comfortable retirement, etc.).
One of the alternatives to face financial
problems is to save money.
Saving money is neither a science nor an art;
rather it is somewhere in between and requires
your commitment and hard work
Saving money takes time to develop, needs to
be learnt, and brings benefits that will endure
for the rest of your life
27. Strategies To Save Money
Set Saving Goals
Short-term goals: it is easy.. If you want to buy a video game, find
out how much it costs,
Long-term goals: it is not so easy, such as retirement, need to do a
lot more planning and you’ll also need to figure and you’ll also
need to figure out how investments will help you achieve your
Establish a Timeframe
For example: "I want to be able to buy a house two years from
Set a particular date for accomplishing shorter-term goals, and
make sure the goal is possible during that time period.
If it’s not possible, you’ll just get discouraged.
28. Figure Out How Much
Figure out how much you’ll have to save per week,
per month, etc.
Take each thing you want to save for and figure out
how much you need to start saving now.
If it is not realistic goal, adjust your timeframe until
you come up with a possible amount
Update your budget/spending plan to save the
29. Ways to Save
Extra change in jar
Jar change into savings
Save wage increases
30. Ways to Save
Determine needs and wants
Pay Yourself First
Pay bills on time
Avoid check-cashing stores
31. Reasons to Save
To purchase a planned good or
service in the future
To buy a good or service that is
Eliminate future stress
32. Government Regulations
That Protect Savers
FDIC – Federal Deposit Insurance
NCUA – National Credit Union
Insures each account in a federally
chartered bank or credit union up to
$100,000 per account.
Physical banks or on-line banks
33. Investing is the purchase of assets
with the goal of increasing future
34. Risk, Return, and Liquidity
The chance that the value of an
investment will decrease.
The profit or yield from an investment.
The ability of an investment to be
converted into cash quickly without
loss of value.
35. Risk, Return, and Liquidity
36. Inflation, Savings and
Today, a large soft drink at
your favorite fast-food place
costs $1.00. You buy the
soft drink but also decide to
save some money for the
future as well. So you put a
dollar in your savings
account, where it earns 5%.
37. Inflation, Savings and
One year later, the dollar in
your saving account is worth
$1.05. You take the money
out and visit your favorite
convenience store, hoping
to buy another delicious
drinks now cost $1.10.
38. Inflation, Savings and
The point? Inflation can
work against your money.
You need to learn to invest
wisely, follow the rate of
inflation, and make sure your
investment rates are higher
than those of inflation.
40. The time value of money
This is an important concept to learn as a high school student because time is on
The time value of money refers to the relationship among time, money, and rate of
interest. It means that if money can be invested to earn a return, then the same
amount of money is worth more today than at any point in the future.
For example, if you put $100 into a savings account today that pays 5% interest a
year, in one year you will have $105 because of earned interest. The key points to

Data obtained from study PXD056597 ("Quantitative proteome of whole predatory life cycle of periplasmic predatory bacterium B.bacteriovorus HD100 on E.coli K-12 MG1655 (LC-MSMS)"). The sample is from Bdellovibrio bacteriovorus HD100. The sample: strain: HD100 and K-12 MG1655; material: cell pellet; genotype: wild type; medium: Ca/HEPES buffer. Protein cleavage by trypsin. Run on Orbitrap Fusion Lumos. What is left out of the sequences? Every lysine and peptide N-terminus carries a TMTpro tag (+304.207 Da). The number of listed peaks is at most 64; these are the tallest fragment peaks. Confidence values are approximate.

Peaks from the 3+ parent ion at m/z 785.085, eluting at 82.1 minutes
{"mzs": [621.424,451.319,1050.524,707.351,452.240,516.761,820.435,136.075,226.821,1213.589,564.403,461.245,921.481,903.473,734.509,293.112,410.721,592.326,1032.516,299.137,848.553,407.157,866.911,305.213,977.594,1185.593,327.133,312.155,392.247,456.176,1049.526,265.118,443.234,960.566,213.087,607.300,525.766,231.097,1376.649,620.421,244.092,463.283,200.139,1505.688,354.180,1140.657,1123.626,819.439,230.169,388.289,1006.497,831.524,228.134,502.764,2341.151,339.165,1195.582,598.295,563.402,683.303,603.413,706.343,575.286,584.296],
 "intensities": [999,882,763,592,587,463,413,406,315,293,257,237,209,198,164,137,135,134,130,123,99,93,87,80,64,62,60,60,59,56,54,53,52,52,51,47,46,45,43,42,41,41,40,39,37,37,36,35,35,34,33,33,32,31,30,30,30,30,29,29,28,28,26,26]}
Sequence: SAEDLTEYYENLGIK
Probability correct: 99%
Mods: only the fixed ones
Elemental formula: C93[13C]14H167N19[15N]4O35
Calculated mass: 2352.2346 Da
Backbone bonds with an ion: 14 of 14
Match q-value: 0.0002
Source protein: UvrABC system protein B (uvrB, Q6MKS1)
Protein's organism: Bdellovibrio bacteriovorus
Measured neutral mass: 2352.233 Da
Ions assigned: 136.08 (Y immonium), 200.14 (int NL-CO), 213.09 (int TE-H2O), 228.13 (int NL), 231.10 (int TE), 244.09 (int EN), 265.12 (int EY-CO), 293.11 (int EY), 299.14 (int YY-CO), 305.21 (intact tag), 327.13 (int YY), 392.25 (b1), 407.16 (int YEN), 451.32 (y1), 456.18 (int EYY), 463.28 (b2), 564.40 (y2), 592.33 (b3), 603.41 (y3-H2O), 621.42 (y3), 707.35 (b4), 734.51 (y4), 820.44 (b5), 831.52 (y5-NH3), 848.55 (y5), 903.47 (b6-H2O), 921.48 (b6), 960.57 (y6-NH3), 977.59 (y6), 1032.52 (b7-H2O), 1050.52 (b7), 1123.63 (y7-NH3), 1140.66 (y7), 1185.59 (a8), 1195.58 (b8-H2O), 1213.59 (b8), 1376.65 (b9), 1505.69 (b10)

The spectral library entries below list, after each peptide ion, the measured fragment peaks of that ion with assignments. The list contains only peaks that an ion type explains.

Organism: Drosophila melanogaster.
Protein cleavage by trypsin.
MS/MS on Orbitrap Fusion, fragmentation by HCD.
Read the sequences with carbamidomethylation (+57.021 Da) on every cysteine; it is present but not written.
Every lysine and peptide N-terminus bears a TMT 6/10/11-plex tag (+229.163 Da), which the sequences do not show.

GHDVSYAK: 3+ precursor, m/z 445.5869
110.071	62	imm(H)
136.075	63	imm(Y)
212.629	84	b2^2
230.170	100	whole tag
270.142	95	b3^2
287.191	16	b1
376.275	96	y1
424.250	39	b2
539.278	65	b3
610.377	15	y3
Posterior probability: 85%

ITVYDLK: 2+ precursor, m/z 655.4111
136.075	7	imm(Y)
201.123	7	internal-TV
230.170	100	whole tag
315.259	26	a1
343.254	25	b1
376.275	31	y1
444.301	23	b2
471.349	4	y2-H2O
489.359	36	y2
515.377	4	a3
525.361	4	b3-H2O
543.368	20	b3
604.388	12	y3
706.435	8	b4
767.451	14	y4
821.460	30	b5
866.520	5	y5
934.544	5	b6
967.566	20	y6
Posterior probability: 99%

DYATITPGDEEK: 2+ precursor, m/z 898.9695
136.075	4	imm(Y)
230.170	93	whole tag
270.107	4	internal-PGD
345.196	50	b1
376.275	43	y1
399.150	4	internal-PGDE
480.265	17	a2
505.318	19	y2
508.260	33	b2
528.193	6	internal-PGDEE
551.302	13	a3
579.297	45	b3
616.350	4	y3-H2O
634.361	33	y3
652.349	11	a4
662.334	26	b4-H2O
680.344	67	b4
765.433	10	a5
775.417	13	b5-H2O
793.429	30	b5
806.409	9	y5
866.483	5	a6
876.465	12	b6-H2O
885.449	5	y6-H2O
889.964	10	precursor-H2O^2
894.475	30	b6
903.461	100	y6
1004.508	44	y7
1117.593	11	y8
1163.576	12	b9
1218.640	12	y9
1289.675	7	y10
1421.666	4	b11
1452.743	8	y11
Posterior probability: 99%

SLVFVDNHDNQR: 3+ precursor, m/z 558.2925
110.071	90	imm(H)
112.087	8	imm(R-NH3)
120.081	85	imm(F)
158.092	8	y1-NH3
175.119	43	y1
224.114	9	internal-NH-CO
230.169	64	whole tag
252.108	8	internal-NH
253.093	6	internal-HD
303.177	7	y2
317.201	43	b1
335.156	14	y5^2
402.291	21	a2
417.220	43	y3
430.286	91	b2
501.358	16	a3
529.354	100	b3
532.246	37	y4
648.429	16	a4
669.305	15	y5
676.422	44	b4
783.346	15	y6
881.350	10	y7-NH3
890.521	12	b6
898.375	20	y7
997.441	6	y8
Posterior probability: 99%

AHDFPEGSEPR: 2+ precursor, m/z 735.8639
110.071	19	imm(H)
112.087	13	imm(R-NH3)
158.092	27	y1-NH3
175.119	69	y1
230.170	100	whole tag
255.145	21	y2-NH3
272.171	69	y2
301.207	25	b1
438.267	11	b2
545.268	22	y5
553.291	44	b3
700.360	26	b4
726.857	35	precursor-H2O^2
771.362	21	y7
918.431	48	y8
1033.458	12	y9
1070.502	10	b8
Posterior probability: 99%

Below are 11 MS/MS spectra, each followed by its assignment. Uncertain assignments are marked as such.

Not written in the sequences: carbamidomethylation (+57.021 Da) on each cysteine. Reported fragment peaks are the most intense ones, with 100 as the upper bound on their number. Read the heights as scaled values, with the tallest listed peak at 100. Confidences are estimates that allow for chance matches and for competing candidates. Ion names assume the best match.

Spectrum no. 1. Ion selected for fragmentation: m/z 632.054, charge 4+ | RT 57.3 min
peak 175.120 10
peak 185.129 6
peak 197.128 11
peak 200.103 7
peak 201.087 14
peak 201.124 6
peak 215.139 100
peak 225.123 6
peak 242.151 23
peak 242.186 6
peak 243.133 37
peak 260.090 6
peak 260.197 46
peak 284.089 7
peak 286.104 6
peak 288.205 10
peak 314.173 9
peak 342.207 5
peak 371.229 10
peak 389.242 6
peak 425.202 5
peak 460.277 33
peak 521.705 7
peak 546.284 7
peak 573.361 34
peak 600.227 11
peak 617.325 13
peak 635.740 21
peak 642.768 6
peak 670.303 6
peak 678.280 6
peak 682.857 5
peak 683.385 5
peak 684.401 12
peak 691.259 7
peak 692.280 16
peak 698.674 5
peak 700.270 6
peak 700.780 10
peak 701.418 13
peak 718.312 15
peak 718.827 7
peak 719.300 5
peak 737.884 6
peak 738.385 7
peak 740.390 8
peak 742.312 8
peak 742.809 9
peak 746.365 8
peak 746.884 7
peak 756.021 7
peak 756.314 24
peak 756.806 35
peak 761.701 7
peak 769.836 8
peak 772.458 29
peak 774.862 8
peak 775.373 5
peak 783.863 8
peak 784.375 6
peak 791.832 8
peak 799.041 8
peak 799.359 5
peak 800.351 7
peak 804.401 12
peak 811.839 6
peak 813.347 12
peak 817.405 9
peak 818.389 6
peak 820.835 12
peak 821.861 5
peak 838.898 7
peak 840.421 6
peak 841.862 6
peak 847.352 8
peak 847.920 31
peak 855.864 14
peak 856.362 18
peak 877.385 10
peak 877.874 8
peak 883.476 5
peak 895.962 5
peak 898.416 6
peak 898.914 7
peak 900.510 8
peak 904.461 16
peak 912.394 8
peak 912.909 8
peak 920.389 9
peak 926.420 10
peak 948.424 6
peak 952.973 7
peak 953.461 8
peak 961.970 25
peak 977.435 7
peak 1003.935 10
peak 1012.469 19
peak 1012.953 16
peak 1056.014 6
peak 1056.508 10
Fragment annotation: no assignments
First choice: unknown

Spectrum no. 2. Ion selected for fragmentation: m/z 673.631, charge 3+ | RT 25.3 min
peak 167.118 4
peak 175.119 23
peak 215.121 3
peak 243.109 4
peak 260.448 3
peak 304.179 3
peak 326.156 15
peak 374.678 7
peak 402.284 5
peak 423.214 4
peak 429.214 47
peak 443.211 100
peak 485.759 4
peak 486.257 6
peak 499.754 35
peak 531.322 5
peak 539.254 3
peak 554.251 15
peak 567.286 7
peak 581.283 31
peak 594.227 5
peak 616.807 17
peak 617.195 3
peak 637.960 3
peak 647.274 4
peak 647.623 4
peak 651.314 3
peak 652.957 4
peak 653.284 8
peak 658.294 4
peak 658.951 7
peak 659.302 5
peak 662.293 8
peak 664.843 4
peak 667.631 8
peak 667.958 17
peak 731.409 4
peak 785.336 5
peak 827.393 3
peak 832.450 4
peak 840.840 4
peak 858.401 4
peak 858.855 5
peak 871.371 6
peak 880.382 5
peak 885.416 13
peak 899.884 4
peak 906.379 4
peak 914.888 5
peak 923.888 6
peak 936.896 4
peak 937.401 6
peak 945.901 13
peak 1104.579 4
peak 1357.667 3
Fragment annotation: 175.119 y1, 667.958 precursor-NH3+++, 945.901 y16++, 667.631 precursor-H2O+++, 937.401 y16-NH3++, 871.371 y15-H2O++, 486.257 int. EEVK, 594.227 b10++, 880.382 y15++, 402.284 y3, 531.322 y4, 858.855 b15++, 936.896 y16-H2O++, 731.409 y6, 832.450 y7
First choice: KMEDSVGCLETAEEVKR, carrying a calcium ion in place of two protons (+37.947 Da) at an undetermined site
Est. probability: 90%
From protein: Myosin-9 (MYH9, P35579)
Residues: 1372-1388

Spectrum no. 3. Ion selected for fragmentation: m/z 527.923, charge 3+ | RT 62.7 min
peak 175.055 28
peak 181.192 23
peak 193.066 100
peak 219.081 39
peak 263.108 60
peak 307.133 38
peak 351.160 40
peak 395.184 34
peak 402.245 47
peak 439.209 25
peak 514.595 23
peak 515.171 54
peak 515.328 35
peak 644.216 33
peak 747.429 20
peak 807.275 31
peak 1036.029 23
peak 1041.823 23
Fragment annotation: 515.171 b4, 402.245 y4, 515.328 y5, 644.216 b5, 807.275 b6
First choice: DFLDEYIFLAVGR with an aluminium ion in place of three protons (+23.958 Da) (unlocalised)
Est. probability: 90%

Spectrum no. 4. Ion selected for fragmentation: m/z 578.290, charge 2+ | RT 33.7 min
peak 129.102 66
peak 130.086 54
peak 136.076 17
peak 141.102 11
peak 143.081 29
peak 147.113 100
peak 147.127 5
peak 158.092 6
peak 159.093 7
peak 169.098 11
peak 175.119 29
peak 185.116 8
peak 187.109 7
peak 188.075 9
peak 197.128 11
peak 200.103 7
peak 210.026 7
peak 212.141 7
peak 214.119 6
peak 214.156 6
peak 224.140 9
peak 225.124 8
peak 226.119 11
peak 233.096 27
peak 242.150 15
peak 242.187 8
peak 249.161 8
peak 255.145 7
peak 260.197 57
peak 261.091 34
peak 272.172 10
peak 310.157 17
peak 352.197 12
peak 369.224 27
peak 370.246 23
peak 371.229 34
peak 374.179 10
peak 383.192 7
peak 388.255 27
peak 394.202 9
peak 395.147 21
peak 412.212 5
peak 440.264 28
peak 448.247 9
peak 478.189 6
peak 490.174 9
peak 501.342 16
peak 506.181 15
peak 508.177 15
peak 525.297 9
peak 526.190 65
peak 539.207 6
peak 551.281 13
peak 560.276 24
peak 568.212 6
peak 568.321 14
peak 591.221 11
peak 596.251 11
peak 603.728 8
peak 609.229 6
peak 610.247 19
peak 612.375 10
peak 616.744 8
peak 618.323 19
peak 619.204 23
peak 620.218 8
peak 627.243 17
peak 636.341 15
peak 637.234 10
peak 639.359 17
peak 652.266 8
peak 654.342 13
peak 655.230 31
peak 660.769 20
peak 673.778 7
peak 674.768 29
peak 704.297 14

take away from this concept are:
Begin saving/investing your money as soon as possible so it has more time to accrue
Save/invest as much as possible as your current budget allows (and make
adjustments as your situation changes).
opt for saving/investing avenues that offer higher rates of interest.
42. Realities of credit cards
Credit cards are an interesting commodity.
They can either work for you or against you, depending on how much you
know about them and how smart you are with them
Obtaining a credit card has some advantages. It can help you build a good
credit score (if used wisely), and it gives you a sense of security in case of
a financial emergency (although we recommend building a savings fund
over using a credit card).
Obtaining a credit card also has some disadvantages if it isn’t used wisely.
These pitfalls can include paying high finance charges and accumulating
too much debt.
The most important lesson to learn about having a credit card is to pay
off the balance each month by the due date. If you follow this rule, you
reap the benefit of building a good credit score and avoid the pitfalls of
accruing too much debt, finance charges, and late payment fees.
43. Questions to Consider
What is credit?
Does credit cost?
What are the advantages of using credit?
What happens if I misuse credit?
A legal agreement to receive cash, goods, or
services now and pay for them in the future.
45. Credit in Utah
The average credit card balance for 2011 was
Utah’s average was $5816.00
46. Types of Credit
Single Payment Credit
47. Credit Cards
Plastic cards with electronic information that can be
used by the holder to make purchases or obtain cash
advances using a line of credit made available by the
card-issuing financial institution.
48. Installment Loan
A loan in which the amount of payment and the
number of payments are predetermined, such as an
Set period of time
Set or varying interest rates
Examples: Car loans and mortgages
49. Revolving Credit
A type of credit that does NOT have a fixed number
of payments, such as a credit card.
No stated payoff time
Limit to credit
Minimum monthly payments
Example: credit card
51. Student Loans
Loans offered to students to assist in payment of the
costs of professional education. These loans usually
charger lower interest than other loans, and are also
usually issued by the government.
Allows a person to finance their education and defer
payments until after graduation.
52. Debit Cards
Debit cards are plastic cards with
electronic information, that look
very similar to credit cards, that
you can use to take money out
against your checking account.
When you swipe your debit card
remember that the money is taken
immediately from your checking
53. Sources of Credit
Savings & Loan Associations
54. How to establish credit
Utilities in borrower’s name